Sitting in India we are aware of how China has been building its web around our neighbourhood with a multipronged approach ranging from overt political interventions to economic diplomacy. What has been less visible to us is China’s foray into the Middle East. While some moves such as the development of Gwadar port in Baluchistan have engaged our attention, China’s more far-reaching penetration has been in Iran – the heart of Central Asia. These were stratagems aimed at altering existing power equations. It is also here that China and Russia have been seen to openly tango. The longer-term implications of this will manifest more clearly in the coming days as the situation in Afghanistan unfolds — with the Taliban already trying to woo the Chinese. It has enormous implications for India as it is dependent on this region for its energy needs.

With 2020 applying the brakes on the world, the book takes a sharp turn from here. In a few chapters, Dwivedi deftly pulls the mask off Xi’s China and outlines how the world realised that it can no longer be business as usual with the Middle Kingdom. The pandemic had exposed Xi’s facade of “a champion of globalization and free trade crusader”.

Subsequent actions of China in the peak of the pandemic on multiple fronts — on the one hand pushing the envelope with India in Galwan, aerial sabre rattling with Taiwan and needling Japan on its territorial waters and on the other arm twisting Australia on trade for merely suggesting an enquiry on the origins and spread of the coronavirus — made it clear to the world that China could no longer be trusted and the need to decouple from it. With that also came the realisation of how China has penetrated the UN and other international organisations like WTO and WHO. Doubts about collusion between Tedros Adhanom, Director-General of WHO, in delaying the announcement of COVID-19 outbreak in Wuhan and subsequent response of WHO in determining the global response to the pandemic — further reinforced these suspicions.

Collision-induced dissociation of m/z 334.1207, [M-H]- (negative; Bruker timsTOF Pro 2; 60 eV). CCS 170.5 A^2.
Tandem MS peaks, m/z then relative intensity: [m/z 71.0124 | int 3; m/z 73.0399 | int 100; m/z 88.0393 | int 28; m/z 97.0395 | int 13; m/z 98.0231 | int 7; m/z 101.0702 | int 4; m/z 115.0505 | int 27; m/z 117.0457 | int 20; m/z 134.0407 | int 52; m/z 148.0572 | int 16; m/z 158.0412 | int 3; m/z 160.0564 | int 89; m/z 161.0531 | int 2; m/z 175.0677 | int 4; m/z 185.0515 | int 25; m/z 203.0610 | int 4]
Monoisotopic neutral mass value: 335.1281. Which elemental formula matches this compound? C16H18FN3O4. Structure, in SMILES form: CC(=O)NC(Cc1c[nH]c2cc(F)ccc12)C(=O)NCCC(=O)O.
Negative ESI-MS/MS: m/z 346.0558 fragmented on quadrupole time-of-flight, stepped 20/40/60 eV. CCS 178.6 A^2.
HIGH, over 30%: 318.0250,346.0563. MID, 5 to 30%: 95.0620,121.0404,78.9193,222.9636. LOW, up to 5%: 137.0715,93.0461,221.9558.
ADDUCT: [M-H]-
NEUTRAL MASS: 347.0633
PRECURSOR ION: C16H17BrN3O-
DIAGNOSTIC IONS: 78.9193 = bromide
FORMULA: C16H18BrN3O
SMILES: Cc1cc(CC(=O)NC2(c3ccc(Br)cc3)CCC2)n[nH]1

Having ceded ground and wearing blinkers for two decades — the world has put itself on the backfoot for tackling China. With the Dragon baring its fangs, traditional methods of containing it will no longer work. Strategies have to be reworked and responses reinvented — going beyond military and trade deterrents.

While the United States will have to be part of the solution, it may not be either the leading or a dependable player. For one, as Afghanistan has shown, its willingness to fight someone else’ war is diminishing. With China projected to be the world’s largest economy by 2028 the US’ economic clout will reduce. The risks of high body count will be a deterrent for Americans. So, alliances have to be re-booted in which India and Japan will have to assert themselves as equal partners in the Quad. Otherwise, as Dwivedi puts it succinctly, the world-map could be one of the casualties.

Impressive in its sweep, this is an ambitious work by Dwivedi. She emerges as a bold new voice outside the echo chambers that have so far dominated the discourse on India’s policy towards China and, indeed, its role in an emerging post-COVID multipolar world.

Blinkers Off
Gaurie Dwivedi
239 Pages
Rs 795
Pentagon Press LLP

The author is a writer, TV current affairs commentator and opinion columnist. He tweets @SandipGhose. Views are personal.